Spring migration is one of the most exciting times of the year for bird photographers. With hundreds of bird species migrating from the south to the north, you never know what you’re going to see and photograph.
After many years of photographing the Spring Bird Migration, I’ve assembled some tips to help get some keepers during this fun time of the year for bird photography.
Spring Bird Migration Photography Tips
Get out Frequently
The peak bird migration is only several weeks long so it pays to maximize your time out in the field, even if you can only get out for an hour. Birds migrate through the area every night and different species migrate at different times.
BirdCast is a useful website to determine how many migrants flew into your area overnight and can be helpful in deciding the best days to go out to photograph the birds. BirdCast uses radar to determine how many birds are in flight over night in your area. It can also tell you how far the migration has progressed compared to historical averages, and it also displays the migration timing for different species.
For the blog readers outside of the United States, BirdCast is currently only available in the continental United States.
There are well known locations for photographing birds during the migration. They do have a good variety of birds, but there are also thousands of birders and bird photographers there during the migration.
Magee Marsh in Ohio is a well known birding location for the spring migration. They sponsor the Biggest Week in American Birding during the peak of the migration. Over 100,000 birders and bird photographers attend the event.
I prefer to photograph the spring migration from my local parks. Due to the close distance to the parks, I can get out more frequently during the migration. Also, after several visits to these local parks, you will begin to identify the best locations to find and photograph the birds, and you will better understand the morning and evening light and how to position yourself for the best shots.
I use eBird to monitor the bird sightings in my local parks. eBird lists bird sightings for locations around the world. You can also find the hot spots for the different regions, the top eBirders, and the birds identified on recent visits.
I also follow the birding Facebook groups for my county, state, and other areas that I like to visit. Postings will normally give the date and location where the photograph was taken.
Use Your Ears
You may not be able to identify all of the bird species in the migration, but listening can help you identify the presence and location of the bird. Over time, you will begin to recognize the different bird species and be able to differentiate the local birds from the migrants. I find my ears to be just important or even more important than my eyes in identifying and locating birds.
This is good advice for photographing birds and wildlife in general. Move slowly – sudden movements can frighten the birds. Also keep your arms close to your body and not swinging out from your side when you lift your lens.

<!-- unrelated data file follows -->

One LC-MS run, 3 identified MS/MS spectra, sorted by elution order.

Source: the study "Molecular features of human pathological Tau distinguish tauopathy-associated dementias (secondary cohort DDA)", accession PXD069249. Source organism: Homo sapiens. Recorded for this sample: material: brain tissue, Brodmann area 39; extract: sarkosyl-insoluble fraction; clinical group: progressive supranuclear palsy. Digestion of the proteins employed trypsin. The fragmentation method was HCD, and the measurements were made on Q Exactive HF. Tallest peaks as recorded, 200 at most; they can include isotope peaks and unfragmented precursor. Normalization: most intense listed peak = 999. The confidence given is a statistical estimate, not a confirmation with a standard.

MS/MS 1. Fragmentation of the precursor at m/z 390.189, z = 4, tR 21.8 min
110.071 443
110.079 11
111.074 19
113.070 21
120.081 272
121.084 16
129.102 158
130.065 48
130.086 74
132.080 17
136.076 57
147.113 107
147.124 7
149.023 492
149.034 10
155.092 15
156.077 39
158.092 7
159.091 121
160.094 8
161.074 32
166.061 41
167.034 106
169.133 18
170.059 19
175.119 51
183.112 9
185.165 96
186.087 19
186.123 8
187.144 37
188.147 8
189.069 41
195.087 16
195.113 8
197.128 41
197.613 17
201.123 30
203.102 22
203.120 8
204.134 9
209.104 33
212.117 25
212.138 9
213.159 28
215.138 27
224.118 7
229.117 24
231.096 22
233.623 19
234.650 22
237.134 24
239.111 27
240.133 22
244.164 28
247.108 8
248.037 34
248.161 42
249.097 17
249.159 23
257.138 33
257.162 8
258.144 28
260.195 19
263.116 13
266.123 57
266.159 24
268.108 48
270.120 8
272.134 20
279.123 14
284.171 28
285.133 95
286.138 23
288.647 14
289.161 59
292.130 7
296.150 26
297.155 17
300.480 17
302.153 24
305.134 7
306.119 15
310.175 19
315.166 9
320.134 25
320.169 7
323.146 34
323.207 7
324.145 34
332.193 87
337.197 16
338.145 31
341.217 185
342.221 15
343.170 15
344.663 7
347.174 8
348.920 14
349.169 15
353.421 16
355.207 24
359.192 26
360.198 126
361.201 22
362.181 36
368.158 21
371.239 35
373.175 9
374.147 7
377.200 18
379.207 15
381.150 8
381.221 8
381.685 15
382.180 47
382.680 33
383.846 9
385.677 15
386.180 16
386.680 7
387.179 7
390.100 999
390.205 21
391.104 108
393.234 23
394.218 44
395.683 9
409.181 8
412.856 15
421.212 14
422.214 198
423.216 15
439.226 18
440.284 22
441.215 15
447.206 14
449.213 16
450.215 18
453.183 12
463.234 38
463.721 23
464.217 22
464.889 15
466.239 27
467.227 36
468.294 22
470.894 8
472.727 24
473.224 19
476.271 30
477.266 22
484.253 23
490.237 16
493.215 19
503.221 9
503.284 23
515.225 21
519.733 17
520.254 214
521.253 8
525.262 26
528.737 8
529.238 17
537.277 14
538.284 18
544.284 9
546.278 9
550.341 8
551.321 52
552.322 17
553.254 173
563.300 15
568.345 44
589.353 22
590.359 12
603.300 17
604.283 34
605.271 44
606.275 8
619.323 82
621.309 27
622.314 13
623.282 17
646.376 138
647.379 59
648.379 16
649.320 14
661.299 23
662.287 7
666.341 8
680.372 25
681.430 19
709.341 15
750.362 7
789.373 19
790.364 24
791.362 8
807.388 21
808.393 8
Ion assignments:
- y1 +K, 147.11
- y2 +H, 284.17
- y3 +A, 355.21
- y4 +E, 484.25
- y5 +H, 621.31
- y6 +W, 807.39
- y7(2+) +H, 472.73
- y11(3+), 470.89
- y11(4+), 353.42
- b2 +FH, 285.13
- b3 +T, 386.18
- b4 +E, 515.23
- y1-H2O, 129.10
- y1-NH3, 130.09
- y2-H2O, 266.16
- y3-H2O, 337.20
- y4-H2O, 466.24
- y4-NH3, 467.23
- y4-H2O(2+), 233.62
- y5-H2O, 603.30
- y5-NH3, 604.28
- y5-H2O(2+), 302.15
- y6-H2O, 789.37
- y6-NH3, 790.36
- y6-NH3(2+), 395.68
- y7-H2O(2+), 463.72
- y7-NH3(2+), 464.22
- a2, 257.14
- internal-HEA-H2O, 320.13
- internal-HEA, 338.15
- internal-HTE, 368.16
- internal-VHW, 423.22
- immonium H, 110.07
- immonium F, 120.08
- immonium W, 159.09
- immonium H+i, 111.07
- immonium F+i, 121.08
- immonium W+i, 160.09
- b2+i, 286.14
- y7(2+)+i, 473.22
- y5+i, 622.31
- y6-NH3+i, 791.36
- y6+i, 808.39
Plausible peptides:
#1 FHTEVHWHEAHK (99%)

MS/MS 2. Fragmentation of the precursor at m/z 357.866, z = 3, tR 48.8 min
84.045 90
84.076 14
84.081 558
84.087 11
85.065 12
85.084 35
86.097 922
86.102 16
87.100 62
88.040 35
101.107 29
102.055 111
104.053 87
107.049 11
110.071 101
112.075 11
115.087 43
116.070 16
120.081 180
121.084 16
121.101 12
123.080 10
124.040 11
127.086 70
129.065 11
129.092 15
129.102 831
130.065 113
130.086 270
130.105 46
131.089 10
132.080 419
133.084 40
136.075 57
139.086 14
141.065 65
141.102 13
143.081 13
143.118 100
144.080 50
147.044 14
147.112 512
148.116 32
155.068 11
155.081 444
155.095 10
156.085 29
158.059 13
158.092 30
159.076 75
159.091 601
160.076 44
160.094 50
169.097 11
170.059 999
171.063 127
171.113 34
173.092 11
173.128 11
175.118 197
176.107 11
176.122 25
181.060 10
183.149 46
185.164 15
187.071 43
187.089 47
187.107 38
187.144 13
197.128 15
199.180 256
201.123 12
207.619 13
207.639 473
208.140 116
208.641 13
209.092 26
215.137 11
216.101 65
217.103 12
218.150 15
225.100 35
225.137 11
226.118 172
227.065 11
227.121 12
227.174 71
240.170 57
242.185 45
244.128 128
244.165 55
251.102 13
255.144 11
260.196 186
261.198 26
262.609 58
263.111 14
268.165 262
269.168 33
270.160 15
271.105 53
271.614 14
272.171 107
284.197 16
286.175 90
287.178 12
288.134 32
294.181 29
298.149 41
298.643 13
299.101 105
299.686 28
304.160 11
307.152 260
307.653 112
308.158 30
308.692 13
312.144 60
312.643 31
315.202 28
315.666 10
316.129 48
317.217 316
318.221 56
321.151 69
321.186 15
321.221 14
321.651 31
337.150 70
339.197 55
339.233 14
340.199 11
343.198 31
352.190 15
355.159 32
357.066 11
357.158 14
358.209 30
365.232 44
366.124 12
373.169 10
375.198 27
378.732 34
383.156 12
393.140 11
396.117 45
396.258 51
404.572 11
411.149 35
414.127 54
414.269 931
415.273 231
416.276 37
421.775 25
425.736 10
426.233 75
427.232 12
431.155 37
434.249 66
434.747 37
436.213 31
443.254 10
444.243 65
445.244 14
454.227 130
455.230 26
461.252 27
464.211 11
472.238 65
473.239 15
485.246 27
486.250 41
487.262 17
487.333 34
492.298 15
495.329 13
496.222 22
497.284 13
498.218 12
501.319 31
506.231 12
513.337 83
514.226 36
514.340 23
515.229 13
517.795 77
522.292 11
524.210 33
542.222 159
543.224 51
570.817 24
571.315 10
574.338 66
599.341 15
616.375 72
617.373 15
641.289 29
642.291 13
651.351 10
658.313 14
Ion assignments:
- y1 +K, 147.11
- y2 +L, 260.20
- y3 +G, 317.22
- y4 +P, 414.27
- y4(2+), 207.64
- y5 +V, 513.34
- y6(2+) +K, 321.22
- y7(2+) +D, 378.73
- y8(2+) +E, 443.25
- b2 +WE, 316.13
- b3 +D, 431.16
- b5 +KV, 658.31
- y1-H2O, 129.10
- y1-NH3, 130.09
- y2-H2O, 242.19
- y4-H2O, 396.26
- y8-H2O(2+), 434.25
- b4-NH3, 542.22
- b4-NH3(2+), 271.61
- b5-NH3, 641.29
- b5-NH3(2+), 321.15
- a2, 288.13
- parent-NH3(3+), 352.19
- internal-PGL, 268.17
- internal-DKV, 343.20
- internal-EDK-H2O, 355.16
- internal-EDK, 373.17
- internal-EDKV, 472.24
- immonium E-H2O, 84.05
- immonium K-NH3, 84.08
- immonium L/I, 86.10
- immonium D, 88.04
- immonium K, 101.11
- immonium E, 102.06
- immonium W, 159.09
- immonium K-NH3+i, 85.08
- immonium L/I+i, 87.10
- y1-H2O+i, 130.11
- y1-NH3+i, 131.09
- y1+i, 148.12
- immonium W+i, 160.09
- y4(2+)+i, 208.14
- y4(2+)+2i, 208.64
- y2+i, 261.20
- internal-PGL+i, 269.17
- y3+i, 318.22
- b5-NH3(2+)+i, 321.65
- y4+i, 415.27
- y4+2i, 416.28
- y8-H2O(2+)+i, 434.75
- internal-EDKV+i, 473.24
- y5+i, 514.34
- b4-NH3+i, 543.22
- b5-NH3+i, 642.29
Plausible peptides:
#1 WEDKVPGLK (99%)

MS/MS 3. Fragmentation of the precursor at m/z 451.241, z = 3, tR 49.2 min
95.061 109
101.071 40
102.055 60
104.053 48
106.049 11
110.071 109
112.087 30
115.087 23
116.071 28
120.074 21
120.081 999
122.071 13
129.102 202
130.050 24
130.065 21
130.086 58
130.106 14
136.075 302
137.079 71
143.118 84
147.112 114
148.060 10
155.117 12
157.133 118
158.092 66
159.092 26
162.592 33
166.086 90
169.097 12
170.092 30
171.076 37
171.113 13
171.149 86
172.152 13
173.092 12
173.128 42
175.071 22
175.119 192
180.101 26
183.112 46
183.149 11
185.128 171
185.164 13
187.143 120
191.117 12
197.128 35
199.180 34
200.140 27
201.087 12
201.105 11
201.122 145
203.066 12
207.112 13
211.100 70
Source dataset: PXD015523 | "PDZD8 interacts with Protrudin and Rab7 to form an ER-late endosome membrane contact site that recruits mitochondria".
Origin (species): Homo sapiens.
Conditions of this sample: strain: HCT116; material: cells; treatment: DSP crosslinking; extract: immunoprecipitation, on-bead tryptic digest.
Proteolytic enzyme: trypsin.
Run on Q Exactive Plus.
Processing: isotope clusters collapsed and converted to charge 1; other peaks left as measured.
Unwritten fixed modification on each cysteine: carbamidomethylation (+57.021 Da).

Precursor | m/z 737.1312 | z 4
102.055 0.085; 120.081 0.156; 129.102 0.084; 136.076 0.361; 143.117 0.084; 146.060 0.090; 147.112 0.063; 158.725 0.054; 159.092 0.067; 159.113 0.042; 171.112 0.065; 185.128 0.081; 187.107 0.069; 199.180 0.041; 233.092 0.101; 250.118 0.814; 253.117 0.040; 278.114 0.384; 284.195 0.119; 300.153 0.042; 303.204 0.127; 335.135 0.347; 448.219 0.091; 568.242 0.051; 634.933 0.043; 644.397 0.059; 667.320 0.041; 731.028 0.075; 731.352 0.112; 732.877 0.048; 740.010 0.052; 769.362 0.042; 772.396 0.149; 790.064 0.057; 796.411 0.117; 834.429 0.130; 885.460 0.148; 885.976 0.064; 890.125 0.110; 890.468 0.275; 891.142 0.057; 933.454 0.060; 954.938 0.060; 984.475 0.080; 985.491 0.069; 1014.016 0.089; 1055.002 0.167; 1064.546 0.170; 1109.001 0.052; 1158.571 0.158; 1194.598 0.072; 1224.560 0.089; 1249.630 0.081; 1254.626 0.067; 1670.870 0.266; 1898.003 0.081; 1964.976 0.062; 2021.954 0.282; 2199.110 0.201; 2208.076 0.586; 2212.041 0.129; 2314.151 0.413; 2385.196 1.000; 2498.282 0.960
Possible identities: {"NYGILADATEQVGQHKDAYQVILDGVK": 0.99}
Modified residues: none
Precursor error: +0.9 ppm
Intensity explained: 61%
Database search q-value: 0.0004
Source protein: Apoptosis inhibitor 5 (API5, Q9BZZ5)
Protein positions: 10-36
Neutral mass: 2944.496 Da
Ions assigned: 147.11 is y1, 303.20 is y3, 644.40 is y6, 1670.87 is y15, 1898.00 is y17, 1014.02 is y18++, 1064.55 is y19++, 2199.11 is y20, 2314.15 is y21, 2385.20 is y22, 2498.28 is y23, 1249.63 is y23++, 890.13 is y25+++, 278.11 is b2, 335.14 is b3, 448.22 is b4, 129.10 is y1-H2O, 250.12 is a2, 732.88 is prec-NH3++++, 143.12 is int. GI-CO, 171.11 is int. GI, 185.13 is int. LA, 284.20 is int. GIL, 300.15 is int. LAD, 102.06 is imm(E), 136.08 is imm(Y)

Often these migrants will be busy feeding after a long night of travel. If you stand still and be patient, they may move toward your or into an opening for you to get a clear shot.
Use a Fast Frame Rate with Continuous Autofocus
Warblers and other small migrants can be really quick, hopping and flying from branch to branch. A fast frame rate can be key to catching a clean image with a good pose.
Continuous Autofocus helps to get more in focus shots of these fast moving little birds. Some mirrorless cameras have really fast shooting modes that don’t focus between frames.
My OM System (Olympus) OM-1 has a Sequential SH1 mode that can shoot up to 120 fps but only focuses before the first frame. I opt to use the slower Sequential SH2 mode (50 fps) or Silent Sequential Mode (20 fps) that focus between frames.
Watch your Bird Feeder
Migrant birds will also stop at your bird feeder to fuel up after their journey. I’ve had Rose-breasted Grosbeaks, Indigo Buntings, Baltimore Orioles, Chipping Sparrows and more visit my feeder. I make it a habit to take my camera and long lens out while I’m grilling on the patio. You never know who is going to drop by.
Merlin Can Help Identify Birds
The Merlin Bird ID App can help you identify the different migrant birds. The Merlin App is created by The Cornell Lab – the same people who run eBird. Merlin is available for both iOS and Android.
Merlin has a Bird Identification Wizard, Sound ID (listens to the birds around you and identifies the bird), and Bird Photo ID. The easiest was to use eBird is Photo ID. Simply choose a photo from your library, zoom to fill the bird in the bird in the box, indicate when and where the photo was taken. Merlin will attempt to identify the bird. Merlin has identified the majority of bird photographs that I’ve tried.
Written by Martin Belan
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